UNITED STATES OF AMERICA
In the Matter of
Toys "R" Us, Inc., a corporation.
DOCKET NO. 9278
Pursuant to the provisions of the Federal Trade Commission Act, and by virtue of the authority vested in it by said Act, the Federal Trade Commission, having reason to believe that Toys "R" Us, Inc., a corporation (sometimes referred to as "TRU" or "respondent"), has violated the provisions of said Act, and it appearing to the Commission that a proceeding by it in respect thereof would be in the public interest, hereby issues its complaint, stating its charges as follows:
PARAGRAPH ONE: Respondent Toys "R" Us, Inc. ("TRU") is a corporation organized, existing, and doing business under and by virtue of the laws of Delaware, with its principal office and place of business at 461 From Road, Paramus, New Jersey 07652.
PARAGRAPH TWO: TRU is the largest toy retailer in the United States. It has approximately 600 stores located throughout the United States and 300 stores in foreign countries, which sell toys, infant supplies and equipment, juvenile sporting goods and related items ("products"). In 1995 its total sales were approximately $9.4 billion.
PARAGRAPH THREE: TRU's acts and practices, including the acts and practices alleged herein, are in or affect commerce as "commerce" is defined in the Federal Trade Commission Act.
PARAGRAPH FOUR: TRU's importance as a provider of distribution to manufacturers of toys and related products has given it the ability to exercise market power over those manufacturers, and TRU has exercised this power.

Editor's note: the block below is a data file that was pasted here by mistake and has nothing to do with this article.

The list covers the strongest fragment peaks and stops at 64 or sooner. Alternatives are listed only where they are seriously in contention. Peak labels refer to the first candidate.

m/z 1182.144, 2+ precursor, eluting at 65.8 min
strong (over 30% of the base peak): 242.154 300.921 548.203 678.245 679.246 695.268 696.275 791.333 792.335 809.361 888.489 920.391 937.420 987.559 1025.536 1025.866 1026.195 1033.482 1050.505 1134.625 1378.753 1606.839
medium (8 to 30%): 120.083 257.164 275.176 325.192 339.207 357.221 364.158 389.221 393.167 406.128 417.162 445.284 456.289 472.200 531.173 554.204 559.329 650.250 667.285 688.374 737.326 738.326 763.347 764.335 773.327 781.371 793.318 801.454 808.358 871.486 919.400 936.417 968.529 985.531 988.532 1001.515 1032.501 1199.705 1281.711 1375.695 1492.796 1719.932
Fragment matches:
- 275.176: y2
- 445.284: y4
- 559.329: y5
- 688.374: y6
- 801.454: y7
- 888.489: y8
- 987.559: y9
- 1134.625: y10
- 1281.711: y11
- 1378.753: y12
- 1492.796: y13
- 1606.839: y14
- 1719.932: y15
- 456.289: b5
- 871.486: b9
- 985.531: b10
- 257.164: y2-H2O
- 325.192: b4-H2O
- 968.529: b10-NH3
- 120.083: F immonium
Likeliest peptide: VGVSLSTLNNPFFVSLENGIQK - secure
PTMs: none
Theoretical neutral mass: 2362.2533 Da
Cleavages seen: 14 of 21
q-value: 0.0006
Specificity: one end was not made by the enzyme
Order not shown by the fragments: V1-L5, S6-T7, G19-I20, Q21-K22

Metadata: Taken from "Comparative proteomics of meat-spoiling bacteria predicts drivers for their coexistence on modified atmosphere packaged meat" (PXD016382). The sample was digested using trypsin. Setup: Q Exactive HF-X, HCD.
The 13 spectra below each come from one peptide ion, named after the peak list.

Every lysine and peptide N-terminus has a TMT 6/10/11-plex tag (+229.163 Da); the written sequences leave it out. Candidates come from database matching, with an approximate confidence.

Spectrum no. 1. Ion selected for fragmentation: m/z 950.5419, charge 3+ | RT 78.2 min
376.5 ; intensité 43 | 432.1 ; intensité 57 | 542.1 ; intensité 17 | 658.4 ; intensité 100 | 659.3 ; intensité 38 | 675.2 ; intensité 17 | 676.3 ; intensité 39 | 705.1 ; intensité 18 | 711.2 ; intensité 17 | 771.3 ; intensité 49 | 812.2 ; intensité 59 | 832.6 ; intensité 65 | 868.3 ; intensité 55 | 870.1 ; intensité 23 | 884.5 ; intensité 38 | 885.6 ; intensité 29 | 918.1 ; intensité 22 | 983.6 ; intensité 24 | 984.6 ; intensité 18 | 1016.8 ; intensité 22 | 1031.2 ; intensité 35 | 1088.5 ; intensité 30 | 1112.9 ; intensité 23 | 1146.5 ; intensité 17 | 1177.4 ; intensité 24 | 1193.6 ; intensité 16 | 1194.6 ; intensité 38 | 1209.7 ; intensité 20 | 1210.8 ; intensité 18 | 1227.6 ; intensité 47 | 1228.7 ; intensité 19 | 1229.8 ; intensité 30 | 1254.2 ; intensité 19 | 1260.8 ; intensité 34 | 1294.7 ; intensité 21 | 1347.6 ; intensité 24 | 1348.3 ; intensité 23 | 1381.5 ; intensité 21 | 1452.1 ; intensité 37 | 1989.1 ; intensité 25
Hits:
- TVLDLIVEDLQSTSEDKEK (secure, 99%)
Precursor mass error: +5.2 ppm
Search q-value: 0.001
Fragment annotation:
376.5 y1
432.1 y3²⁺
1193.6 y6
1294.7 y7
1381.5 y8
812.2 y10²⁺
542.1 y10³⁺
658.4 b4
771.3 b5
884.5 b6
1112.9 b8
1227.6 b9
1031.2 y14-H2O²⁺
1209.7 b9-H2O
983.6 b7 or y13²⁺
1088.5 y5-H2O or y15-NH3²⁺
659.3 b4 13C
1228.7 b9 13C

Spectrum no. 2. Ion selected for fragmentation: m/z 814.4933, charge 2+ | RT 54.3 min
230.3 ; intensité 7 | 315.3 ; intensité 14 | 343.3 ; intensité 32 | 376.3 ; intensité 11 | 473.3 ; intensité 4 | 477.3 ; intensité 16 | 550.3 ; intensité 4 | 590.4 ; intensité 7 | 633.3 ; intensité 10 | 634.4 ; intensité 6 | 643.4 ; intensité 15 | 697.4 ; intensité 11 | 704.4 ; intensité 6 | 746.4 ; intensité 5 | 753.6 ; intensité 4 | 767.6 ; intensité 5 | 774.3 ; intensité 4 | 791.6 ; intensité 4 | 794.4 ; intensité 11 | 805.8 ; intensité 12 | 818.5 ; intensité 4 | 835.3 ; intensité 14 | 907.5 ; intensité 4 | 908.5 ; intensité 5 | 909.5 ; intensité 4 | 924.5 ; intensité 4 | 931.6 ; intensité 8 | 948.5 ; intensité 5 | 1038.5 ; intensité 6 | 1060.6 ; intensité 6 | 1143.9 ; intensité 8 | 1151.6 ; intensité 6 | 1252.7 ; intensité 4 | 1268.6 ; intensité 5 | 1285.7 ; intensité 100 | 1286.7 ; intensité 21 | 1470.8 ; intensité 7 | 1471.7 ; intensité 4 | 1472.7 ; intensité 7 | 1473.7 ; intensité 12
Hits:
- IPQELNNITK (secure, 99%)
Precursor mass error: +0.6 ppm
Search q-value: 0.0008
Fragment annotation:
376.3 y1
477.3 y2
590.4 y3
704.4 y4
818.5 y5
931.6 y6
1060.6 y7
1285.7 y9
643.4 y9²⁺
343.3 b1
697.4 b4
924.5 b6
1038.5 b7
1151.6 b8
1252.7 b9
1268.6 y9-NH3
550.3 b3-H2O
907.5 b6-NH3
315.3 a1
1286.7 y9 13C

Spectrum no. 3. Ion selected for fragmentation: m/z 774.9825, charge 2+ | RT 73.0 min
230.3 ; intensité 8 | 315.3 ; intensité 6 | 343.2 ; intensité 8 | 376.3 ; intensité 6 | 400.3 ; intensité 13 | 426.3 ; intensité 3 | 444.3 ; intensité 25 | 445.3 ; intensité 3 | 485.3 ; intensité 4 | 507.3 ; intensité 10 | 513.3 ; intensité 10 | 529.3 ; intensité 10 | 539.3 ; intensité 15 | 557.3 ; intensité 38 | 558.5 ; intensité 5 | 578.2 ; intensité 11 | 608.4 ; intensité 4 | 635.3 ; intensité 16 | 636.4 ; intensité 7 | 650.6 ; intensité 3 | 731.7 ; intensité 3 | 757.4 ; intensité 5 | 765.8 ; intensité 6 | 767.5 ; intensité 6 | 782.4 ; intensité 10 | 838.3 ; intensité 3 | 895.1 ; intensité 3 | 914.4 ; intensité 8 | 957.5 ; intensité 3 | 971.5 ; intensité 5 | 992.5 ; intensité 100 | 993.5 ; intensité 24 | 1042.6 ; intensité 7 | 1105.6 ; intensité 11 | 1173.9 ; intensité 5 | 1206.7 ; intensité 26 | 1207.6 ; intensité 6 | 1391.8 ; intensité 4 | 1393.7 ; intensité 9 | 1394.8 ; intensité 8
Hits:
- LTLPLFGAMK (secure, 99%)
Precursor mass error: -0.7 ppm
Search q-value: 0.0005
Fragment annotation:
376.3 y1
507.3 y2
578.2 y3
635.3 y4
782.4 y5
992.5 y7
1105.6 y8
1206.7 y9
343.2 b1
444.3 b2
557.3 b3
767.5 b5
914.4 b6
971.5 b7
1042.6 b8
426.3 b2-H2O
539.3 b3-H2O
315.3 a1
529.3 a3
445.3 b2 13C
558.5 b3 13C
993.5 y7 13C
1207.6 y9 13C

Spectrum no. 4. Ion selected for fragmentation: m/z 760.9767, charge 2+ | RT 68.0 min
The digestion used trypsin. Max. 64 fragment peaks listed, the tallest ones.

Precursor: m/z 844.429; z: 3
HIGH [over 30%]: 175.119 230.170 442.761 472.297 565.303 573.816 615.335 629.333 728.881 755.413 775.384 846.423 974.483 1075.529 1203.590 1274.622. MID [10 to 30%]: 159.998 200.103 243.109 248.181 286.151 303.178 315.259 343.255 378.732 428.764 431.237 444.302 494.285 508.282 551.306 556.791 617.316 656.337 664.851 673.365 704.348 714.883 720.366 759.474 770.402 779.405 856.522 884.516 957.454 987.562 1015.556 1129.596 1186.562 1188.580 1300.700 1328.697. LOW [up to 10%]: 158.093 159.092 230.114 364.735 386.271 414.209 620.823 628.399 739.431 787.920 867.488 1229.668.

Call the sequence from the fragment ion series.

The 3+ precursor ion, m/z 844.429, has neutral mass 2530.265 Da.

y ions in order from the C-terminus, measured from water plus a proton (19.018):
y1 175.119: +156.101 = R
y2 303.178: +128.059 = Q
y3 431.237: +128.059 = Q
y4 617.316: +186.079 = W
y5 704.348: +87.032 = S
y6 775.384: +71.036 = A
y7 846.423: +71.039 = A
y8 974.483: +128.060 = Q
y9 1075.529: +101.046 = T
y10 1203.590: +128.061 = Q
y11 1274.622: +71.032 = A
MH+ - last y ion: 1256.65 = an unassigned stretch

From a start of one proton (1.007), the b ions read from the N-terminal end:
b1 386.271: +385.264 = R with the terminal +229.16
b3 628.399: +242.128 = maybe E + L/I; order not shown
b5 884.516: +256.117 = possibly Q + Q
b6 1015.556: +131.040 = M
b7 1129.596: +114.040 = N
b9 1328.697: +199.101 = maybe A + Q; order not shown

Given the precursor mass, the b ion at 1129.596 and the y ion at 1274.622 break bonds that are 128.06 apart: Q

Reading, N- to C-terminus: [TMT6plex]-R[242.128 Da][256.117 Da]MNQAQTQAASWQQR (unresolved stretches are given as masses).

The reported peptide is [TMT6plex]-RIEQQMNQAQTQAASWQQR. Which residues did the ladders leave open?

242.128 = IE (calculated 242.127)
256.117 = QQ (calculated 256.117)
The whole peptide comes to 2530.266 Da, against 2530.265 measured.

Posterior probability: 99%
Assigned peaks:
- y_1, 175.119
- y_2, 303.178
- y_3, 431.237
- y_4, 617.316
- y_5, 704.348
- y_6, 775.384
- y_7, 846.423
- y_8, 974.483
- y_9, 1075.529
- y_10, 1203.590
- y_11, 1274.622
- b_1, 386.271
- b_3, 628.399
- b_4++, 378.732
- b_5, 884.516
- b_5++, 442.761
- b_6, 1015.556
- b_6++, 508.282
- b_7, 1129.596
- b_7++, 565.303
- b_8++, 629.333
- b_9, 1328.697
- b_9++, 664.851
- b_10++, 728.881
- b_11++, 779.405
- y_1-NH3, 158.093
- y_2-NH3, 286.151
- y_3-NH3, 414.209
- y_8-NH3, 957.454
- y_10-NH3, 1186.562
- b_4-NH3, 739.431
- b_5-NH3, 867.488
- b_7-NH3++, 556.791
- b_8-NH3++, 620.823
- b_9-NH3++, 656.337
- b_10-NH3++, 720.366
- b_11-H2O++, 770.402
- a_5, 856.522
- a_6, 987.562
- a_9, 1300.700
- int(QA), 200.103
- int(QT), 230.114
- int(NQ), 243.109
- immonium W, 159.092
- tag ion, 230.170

PARAGRAPH FIVE: Warehouse clubs ("clubs") charge a membership fee and retail a broad variety of products, including toys and other products sold by TRU. The clubs operate on lower margins than TRU or other national chain discounters. During the late 1980's and early 1990's, club sales were growing at a much faster rate than other retailers. During that period, the toy manufacturers wanted to increase their sales to this relatively new channel of distribution because of the growth potential of the clubs and the manufacturers' desire to have additional outlets for their merchandise. Before TRU engaged in the conduct described in Paragraphs Seven through Nine below, the clubs generally were able to buy popular individual toys from open stock (i.e., any toys sold by the manufacturer without restriction) from most of the major manufacturers, which they generally sold at lower prices than TRU and other retailers. The clubs needed the option to buy the same toys from the manufacturers that TRU and the other major retailers were carrying in order to compete effectively.
PARAGRAPH SIX: TRU has cultivated the image with the public as a toy discounter that has everyday low prices. However, it does not have the lowest retail prices among national toy retailers, and it generally does not lead prices down. In the early 1990's the clubs' low prices were putting competitive pressure on TRU. TRU feared that consumers would draw unfavorable and embarrassing comparisons between the clubs' prices and its prices, and that its image for everyday low prices could be eroded.
PARAGRAPH SEVEN: Beginning at least as early as 1989, TRU used its power to gain agreements or understandings with various suppliers relating to toy sales to the clubs. These agreements or understandings included the following:
PARAGRAPH EIGHT: Some major manufacturers were reluctant to give up their sales of individual toys to the clubs so long as their competitors were selling them to the clubs. To secure the agreements or understandings alleged in Paragraph Seven, TRU facilitated understandings among competing manufacturers to achieve substantial unity of action among them relating to their dealings with the clubs.
PARAGRAPH NINE: TRU sought, received, and negotiated agreements or understandings with manufacturers with respect to the toys they would not sell to the clubs. TRU policed the manufacturers' sales and repeatedly brought any infractions to their attention. When it deemed necessary, TRU enforced its policy by taking product off its shelves or not buying product that manufacturers had sold to the clubs.